In-Box Review
Humber Mk. I W/Twin K guns
Humber Scout Car MK. I W/Twin K-guns (D-Day)
  • CB35016_revised

by: Jeremy Coyle [ HERCHEALER ]

The role of the Daimler Scout Car was expanded in 1942 to include scouting, liaison, and forward reconnaissance and so the production of the little vehicle could not keep pace with the increased demand. Humber was asked to build scout cars to fill the need, but instead of copying Daimler, they produced their own slightly larger vehicle using many of the same components in production. The result was the Humber Scout Car Mk.I. which appeared in 1943.

The Humber was powered by an 87 BHP Rootes 6-cylinder engine, which gave a top speed of 104 Km/H on the road, and a range of 320 Kilometers. Armor was 14mm thick and the weight was just shy of 4000 Kg. It was normally armed with single, or twin, .303 Bren light machine guns, on a PLM remote mounting on the roof of the car. A number 19 Radio set was used for communication and the Humber had a normal crew of 3. The Humber was highly prized by its crews, it was fast, reliable and it had much better weather protection than the Daimler. It was mostly issued to the Tank and Armoured car regiments of the Royal Armoured Corps, but was also used by infantry, signals, and engineering and artillery units. A total of 1,698 Humber cars were produced before being modified to the Mk II in 1944. They were widely used during the D-day landings and also saw action in smaller units in Italy, Greece, and Palestine. They were retired by the British Army in the 1960ís.

Bronco has accurately produced a nice little armored car that will be very useful to the modeler, whether it be to be built as a stand alone or as part of a diorama. Upon opening the box one will find 4 sprues, a separately molded roof, lower body, two sets of wheels, and two small photo etch frets. There are also markings for 6 units encompassing the D-day landings and later operations. The 15 page instruction booklet is very well laid out and easy to follow with large and clear pictures. So with that letís see what we get for our money.

Sprue A: This contains mostly body components and the chassis. The parts are cleanly molded with very small traces of flash on a few parts. Rivet detail is nicely done as are several weld seams. The body also has some nice texture molded to capture the roughness of the steel. There are also no pin marks located in bad spots with all being limited to non visible areas on the parts. No sink holes are also evident.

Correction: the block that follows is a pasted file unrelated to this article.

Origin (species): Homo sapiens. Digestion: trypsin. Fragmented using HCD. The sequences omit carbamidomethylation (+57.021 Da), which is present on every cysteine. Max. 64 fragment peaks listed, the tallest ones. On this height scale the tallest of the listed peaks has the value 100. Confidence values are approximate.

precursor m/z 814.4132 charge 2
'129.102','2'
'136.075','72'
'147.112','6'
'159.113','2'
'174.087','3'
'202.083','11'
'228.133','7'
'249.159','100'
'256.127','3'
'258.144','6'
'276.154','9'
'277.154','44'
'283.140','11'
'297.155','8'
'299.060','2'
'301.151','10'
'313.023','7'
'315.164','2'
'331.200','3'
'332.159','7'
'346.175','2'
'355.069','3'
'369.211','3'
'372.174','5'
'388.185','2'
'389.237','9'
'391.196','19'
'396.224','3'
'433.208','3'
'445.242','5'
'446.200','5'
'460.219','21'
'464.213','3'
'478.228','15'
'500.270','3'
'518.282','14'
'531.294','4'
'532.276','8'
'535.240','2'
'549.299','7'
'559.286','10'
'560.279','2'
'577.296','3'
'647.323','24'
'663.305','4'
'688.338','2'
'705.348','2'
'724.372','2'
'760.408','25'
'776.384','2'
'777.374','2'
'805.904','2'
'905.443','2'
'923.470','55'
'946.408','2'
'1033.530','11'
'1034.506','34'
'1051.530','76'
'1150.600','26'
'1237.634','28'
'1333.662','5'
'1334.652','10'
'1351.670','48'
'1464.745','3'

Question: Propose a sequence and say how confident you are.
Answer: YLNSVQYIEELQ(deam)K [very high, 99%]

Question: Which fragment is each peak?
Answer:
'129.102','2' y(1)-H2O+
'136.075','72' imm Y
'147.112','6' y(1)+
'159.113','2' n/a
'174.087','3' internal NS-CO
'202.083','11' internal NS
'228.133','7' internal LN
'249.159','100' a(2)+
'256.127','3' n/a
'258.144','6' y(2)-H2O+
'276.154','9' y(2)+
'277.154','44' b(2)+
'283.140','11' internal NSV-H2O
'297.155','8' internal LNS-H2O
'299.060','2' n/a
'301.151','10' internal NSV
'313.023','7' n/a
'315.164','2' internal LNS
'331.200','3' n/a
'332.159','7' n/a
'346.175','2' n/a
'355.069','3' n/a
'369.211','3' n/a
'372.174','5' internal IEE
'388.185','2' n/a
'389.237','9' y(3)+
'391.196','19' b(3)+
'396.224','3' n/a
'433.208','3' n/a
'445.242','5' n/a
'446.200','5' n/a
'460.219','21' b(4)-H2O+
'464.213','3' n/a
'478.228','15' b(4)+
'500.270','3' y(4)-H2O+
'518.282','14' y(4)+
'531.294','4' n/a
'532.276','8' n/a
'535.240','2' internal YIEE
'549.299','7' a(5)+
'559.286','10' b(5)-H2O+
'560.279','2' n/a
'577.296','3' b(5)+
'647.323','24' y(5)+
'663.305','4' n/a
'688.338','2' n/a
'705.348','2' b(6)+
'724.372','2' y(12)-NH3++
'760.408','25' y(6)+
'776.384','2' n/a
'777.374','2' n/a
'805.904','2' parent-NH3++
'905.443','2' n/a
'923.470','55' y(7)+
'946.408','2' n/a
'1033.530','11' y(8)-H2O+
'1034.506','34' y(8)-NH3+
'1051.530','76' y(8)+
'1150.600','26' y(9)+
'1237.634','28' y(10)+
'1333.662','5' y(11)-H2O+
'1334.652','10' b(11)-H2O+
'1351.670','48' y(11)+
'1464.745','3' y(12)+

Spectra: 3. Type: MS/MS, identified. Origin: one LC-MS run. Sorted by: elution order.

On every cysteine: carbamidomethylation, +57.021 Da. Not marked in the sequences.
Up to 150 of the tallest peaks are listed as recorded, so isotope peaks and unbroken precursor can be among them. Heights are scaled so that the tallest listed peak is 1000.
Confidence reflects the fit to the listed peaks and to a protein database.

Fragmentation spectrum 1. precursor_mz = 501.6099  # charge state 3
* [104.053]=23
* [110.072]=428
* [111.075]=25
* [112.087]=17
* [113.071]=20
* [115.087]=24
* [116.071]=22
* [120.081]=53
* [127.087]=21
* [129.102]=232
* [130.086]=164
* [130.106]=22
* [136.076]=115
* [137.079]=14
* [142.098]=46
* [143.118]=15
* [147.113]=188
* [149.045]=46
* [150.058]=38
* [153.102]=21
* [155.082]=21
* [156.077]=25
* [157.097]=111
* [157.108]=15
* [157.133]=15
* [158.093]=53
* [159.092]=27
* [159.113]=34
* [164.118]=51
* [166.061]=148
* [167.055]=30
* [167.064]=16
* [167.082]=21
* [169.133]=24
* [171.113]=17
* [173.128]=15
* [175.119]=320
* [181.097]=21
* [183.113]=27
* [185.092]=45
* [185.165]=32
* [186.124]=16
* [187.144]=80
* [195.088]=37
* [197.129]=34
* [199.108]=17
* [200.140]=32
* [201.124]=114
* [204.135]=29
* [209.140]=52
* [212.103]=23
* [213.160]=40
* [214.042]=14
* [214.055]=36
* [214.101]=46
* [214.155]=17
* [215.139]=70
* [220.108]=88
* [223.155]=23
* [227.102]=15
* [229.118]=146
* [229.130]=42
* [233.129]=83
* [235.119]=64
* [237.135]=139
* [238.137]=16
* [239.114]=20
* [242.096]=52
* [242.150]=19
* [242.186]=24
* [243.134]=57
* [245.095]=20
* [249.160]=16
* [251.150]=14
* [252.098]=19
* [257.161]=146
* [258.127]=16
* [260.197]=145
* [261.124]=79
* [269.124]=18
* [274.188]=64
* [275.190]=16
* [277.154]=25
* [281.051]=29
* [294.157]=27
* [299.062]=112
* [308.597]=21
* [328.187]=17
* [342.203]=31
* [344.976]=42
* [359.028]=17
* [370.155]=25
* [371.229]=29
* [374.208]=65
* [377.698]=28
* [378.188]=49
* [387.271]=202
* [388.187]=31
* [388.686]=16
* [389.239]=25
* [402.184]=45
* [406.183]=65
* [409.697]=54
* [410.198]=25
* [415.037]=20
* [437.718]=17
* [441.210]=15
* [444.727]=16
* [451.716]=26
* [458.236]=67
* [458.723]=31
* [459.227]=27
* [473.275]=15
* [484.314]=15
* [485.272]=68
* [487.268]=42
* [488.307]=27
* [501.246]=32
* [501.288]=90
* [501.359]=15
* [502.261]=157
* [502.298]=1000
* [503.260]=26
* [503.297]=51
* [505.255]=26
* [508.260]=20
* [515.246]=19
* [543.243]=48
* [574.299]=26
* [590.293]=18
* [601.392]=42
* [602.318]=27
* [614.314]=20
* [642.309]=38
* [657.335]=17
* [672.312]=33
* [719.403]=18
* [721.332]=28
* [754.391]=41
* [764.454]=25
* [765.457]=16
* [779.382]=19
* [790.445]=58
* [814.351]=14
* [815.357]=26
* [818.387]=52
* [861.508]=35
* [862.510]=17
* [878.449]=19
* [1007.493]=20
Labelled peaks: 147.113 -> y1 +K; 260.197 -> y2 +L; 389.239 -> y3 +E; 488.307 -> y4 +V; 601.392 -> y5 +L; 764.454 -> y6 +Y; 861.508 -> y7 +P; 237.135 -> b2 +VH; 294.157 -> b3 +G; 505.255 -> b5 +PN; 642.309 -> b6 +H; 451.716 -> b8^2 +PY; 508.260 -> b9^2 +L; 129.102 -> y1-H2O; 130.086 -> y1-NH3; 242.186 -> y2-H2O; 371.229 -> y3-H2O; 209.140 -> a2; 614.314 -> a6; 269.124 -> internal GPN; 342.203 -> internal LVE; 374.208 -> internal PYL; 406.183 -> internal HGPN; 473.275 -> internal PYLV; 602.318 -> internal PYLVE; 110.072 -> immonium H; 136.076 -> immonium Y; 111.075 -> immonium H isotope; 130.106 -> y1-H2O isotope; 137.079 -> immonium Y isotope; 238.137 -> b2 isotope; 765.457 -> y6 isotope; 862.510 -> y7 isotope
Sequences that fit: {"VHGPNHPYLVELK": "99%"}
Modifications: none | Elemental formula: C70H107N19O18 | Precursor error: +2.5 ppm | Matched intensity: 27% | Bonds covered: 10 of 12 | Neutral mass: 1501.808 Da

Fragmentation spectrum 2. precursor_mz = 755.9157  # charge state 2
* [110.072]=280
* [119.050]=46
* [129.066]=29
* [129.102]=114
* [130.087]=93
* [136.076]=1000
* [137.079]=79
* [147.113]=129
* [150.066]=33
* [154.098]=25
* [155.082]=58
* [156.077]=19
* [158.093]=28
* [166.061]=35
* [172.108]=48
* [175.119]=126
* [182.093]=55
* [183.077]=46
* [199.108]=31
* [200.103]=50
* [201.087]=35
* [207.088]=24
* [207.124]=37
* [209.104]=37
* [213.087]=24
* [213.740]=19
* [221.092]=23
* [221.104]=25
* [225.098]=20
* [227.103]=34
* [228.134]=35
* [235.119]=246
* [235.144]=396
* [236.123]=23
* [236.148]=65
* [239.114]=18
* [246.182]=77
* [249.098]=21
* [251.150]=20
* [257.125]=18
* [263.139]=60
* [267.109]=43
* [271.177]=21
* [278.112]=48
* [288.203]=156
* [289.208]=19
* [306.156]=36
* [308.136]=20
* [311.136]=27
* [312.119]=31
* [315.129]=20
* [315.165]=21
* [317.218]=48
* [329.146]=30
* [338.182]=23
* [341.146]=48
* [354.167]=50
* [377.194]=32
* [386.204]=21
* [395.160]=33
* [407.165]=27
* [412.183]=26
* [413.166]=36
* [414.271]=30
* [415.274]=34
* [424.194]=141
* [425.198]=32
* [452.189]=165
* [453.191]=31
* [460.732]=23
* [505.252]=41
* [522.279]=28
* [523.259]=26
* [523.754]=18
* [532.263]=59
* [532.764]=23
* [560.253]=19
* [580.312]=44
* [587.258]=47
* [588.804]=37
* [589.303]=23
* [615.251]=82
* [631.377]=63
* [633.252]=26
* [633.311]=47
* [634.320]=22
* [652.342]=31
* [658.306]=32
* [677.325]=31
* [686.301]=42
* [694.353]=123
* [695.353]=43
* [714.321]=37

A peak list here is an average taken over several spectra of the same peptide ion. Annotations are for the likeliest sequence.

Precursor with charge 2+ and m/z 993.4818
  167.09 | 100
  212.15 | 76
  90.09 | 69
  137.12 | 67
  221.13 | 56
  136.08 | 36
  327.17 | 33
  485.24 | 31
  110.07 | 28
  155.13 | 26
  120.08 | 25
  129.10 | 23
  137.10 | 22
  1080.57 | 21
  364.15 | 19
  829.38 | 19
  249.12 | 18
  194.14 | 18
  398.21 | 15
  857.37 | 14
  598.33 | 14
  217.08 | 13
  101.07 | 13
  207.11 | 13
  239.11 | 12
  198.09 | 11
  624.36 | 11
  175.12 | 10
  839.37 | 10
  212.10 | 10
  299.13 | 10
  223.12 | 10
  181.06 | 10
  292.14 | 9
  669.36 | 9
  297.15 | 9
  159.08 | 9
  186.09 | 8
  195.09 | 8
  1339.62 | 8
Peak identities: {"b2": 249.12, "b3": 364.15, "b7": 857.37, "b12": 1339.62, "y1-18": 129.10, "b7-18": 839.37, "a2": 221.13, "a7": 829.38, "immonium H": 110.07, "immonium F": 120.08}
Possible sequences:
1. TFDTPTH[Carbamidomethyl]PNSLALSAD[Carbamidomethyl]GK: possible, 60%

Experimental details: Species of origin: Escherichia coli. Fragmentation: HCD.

Sprue B: Moving on to sprue B we see the engine details as well as suspension parts and the hubs. The engine parts are very cleanly molded with good detail and should build into a nice representation of the 6-cylinder Rootes engine, just add a few spark plug wires and you are set. The wheel hubs are nicely cast with very good details throughout. The rest of the parts are beautifully molded with no flash or sink holes noted on this sprue.

Sprue C: Moving along with Broncoís theme here Sprue C is the Interior parts. I really like how they thought out the layout of the sprues. Overall the the molding on this sprue is good as well, with only a few minor sink holes but again no flash, remarkable considering the size of some of the parts.

Sprue F: This sprue has the twin Guns and also the radio. Also included on the sprue are a couple of helmets, a Tommy gun, two M-1ís, and a few other stowage accessories. The Details on the guns are good, as are the pack details. The face of the radio is a little soft in its molding but nothing a little time and careful painting canít remedy.

Tires: When looking in the box I was surprised to see two sets of tires included. They have two very different tread patterns and one set has no writing while the other says "Dunlop". They are soft vinyl and are very cleanly done. With a little weathering they should great.

Roof and Body: Both are very well molded with subtle texture and good weld seams molded in. There is also once again no sink holes, the use of putty on this kit I believe will be very little no none.

PE frets and Decals:They consist of various latches a small cover for the radio as well as a few other goodies. The decals are printed clearly with good color, they do not appear to be too thick and already have a dull tint too them. Markings are provided for six vehicles.
1. 31st Tank Brigade (Operation Epsom June 1944)
2. 30th Armoured Brigade, 79th Armoured Division, Caen, July 1944
3. Polish 10th Dragoons, N.W. Europe 1944
4. Polish 1st Signal Battalionís HQ Signal Squadron, N.W. Europe 1944